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Dress to impress: what to wear to court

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Let’s face it. Everyone wants to make a good first impression. And the clothes you wear can often make or break a good impression. Much like any job interview, how you dress is equally important when going to court. In court, you will be judge on everything from your criminal history to the clothes you wear. How you choose to present yourself can directly impact the judge and jury, and the outcome of your case.

When you are getting dressed for your day in court, wear professional attire. Men should dress in a suit and tie, or in khaki’s and a nice dress shirt. Women should wear a nice business suit with either a skirt or slacks. The rule of thumb is to dress conservatively. Do not wear hats, hooded sweatshirts, pajamas, tank tops, flip flops, shorts, miniskirts, low-cut tops, pants that fall below your waistline, jeans, untied sneakers, T-shirts or anything dirty, holey or with patches. Any clothing regarding sex, violence, cigarettes, drugs, or alcohol should never be worn to a court of law. If you have any visible facial piercings, it is better to cover them up. Tattoos with naked body parts, swear words, drug or alcohol references, or violence should also be covered. Wear little jewelry as possible. A nice, modest watch will suffice.

It is generally important to be clean cut and pleasant in appearance. Get a haircut, shave and clean yourself up. Think of it as a date. Your biggest concern on a date is to impress your partner. In court, you biggest concern is to impress the judge or jury. You want the judge and jury to “like you” without having to “know you.” Presenting like the boy or girl next door is the best approach. Jurors are typically older and have a harder time attributing a crime to someone who may look like their grandson or granddaughter.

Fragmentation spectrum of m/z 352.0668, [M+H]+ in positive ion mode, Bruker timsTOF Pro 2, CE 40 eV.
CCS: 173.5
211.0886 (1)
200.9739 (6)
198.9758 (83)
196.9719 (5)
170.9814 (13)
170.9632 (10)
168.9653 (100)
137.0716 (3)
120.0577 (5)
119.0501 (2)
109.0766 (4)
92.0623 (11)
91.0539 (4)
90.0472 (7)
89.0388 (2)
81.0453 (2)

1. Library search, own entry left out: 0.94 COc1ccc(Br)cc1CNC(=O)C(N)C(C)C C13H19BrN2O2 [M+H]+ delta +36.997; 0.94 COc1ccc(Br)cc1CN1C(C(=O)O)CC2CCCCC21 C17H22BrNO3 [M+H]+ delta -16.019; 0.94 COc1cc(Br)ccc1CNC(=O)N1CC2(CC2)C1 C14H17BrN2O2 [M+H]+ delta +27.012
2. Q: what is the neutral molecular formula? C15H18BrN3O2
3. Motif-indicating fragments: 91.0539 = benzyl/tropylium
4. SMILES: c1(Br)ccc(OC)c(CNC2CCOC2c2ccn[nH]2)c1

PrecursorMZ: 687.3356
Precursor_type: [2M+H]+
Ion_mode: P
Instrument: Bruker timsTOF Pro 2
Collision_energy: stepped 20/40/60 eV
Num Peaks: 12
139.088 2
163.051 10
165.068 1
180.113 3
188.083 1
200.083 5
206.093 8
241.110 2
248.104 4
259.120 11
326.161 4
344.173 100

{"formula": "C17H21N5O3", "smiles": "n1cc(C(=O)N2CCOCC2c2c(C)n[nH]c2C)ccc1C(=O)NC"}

In addition to the clothes you wear, how you act can also make an impression in court. Always stand up straight when talking to the judge and look him or her directly in the eye. Lack of eye contact is often an indicator as to whether or not you are lying under oath. Speak loudly so that the judge can hear you. Answer any and all questions with “yes, sir,” or “yes, ma’am,” do not just nod your head. Do not mumble. If you are unable to hear what the judge is saying, do not respond with “huh?” Ask the judge politely if he or she can repeat the question.

Other key tips include: arriving on time for your court date, being respectful of everyone involved in the case, including lawyers, clerks, judges and witnesses, and taking responsibility for your actions. If you are guilty of the crime in question and the evidence against you is strong, there isn’t much you can do. How you dress and act in court won’t save you from having to accept the consequences of your actions.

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